Climate-controlled cabs are comfortable, though drivers should be made aware of the impact of rapidly changing the temperature environment. Keeping a vest or jacket accessible, and using it consistently, can reduce muscle contraction in the back and neck caused by cold. Clenching the steering wheel for long sessions and then going into the cold to perform maintenance or secure the load compounds risks for carpal tunnel syndrome. In addition to frequently shaking out or changing hand position while driving, the use of gloves while working in cold weather should be recommended. Cold temperatures also increase the force people use to perform tasks, risking overexertion of muscle groups. Steering wheel covers can protect hands from prolonged periods of holding a cold wheel. 

Poor illumination in the cab can lead to eyestrain and headaches. Advise drivers to adjust instrumentation lighting levels and add more lighting as necessary.

Reduce Other Risks
Switching from prolonged sitting to handling cargo, lifting and fitting hoses, or securing their load carry substantial risks. Instruct the drivers in proper lifting techniques and body mechanics. Teach drivers to give their body at least two minutes’ rest and perform some simple stretching before attempting these tasks after driving. 

Life on the road also makes it easy to take on poor lifestyle habits. Irregular sleep schedules, poor access to proper nutrition, dehydration and lack of exercise are common in this line of work. Keep in mind the drivers’ unique circumstances and design exercise programs they can do in their cab or sleeping compartment. Pushing down into the seat to perform a chair push-up is a good example that unloads the spine while engaging arm and scapular muscles. Exercise when not on the road is also important to optimizing health.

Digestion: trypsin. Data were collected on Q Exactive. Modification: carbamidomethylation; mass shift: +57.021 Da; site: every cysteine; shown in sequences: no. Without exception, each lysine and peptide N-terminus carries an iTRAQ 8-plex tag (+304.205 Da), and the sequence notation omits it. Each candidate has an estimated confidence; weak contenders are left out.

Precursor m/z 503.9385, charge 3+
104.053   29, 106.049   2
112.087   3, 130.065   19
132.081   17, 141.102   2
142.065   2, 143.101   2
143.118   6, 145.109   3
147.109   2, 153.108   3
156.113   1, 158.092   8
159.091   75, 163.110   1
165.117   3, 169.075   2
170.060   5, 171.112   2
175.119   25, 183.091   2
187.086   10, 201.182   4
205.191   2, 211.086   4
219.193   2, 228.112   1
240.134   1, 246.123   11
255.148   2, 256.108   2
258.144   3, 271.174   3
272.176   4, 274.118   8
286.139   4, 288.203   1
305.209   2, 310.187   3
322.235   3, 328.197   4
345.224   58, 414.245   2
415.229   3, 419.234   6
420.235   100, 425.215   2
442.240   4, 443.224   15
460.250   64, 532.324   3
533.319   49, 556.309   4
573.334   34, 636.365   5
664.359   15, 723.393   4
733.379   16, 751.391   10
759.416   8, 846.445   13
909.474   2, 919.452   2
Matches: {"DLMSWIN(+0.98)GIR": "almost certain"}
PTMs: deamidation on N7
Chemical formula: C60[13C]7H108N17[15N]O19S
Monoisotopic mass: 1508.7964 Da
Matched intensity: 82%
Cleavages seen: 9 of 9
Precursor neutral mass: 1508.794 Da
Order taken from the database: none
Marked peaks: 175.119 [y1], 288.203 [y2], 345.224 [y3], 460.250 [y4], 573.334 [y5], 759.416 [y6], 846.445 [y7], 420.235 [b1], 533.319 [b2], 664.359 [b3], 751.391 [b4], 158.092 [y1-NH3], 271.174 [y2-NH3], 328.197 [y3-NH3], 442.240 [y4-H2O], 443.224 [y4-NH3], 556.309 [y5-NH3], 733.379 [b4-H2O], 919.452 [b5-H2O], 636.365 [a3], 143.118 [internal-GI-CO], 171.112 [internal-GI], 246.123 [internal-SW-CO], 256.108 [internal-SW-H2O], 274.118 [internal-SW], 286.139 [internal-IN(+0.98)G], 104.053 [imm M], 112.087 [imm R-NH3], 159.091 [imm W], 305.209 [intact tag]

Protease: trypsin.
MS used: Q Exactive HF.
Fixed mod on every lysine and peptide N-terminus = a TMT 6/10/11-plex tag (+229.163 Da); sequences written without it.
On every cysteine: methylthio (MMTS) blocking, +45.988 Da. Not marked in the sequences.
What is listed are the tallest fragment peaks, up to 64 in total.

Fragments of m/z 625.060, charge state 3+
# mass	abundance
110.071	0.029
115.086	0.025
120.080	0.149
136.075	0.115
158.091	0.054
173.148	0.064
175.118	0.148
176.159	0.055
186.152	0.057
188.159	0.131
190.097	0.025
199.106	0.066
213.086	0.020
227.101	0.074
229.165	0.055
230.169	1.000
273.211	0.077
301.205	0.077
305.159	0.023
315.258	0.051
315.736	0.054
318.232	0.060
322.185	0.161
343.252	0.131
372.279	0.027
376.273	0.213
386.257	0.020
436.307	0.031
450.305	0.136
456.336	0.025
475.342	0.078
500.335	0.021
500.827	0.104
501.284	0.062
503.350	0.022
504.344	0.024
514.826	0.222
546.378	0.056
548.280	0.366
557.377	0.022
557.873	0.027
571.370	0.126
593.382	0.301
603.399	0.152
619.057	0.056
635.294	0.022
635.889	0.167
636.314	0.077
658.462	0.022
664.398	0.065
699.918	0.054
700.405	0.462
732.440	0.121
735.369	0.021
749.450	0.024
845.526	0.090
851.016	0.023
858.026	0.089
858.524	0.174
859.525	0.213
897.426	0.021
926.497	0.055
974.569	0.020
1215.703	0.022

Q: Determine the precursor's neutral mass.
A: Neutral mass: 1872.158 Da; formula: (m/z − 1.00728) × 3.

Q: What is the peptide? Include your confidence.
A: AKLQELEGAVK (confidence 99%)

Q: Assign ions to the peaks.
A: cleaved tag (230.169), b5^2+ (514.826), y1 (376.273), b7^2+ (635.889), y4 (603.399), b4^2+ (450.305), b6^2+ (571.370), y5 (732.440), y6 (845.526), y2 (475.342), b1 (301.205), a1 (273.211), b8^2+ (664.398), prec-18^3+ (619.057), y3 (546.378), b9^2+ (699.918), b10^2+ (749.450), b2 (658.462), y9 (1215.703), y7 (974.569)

Each one of us relies on truck drivers to deliver our clinic supplies, mail and food, and to maintain the roads we drive on. It is time for us to consider what we can do to help them.

Chris Sorrells is the president of, a free online resource for health professionals. He can be reached at

ACA News Extra...

Adjusting the Seat
• Knees should not be higher than the hips.
• The front of the seat should not touch the back of the knee. Contact here will cause you to slide forward into a rounded posture.
• You should be able to depress the pedals all the way without twisting the back or moving away from the seat.
• If possible, adjust the lumbar section to provide gentle support.
• Slightly recline the back so the angle between the back and legs is approximately 110 degrees.
• Position the steering wheel to keep elbows as close to sides as possible, minimizing reach.
• Be sure instrumentation is easy to see.
• Adjust mirrors so you can see all mirrors without slouching or twisting. Use the mirrors as a cue to sit up when you slouch, instead of readjusting them.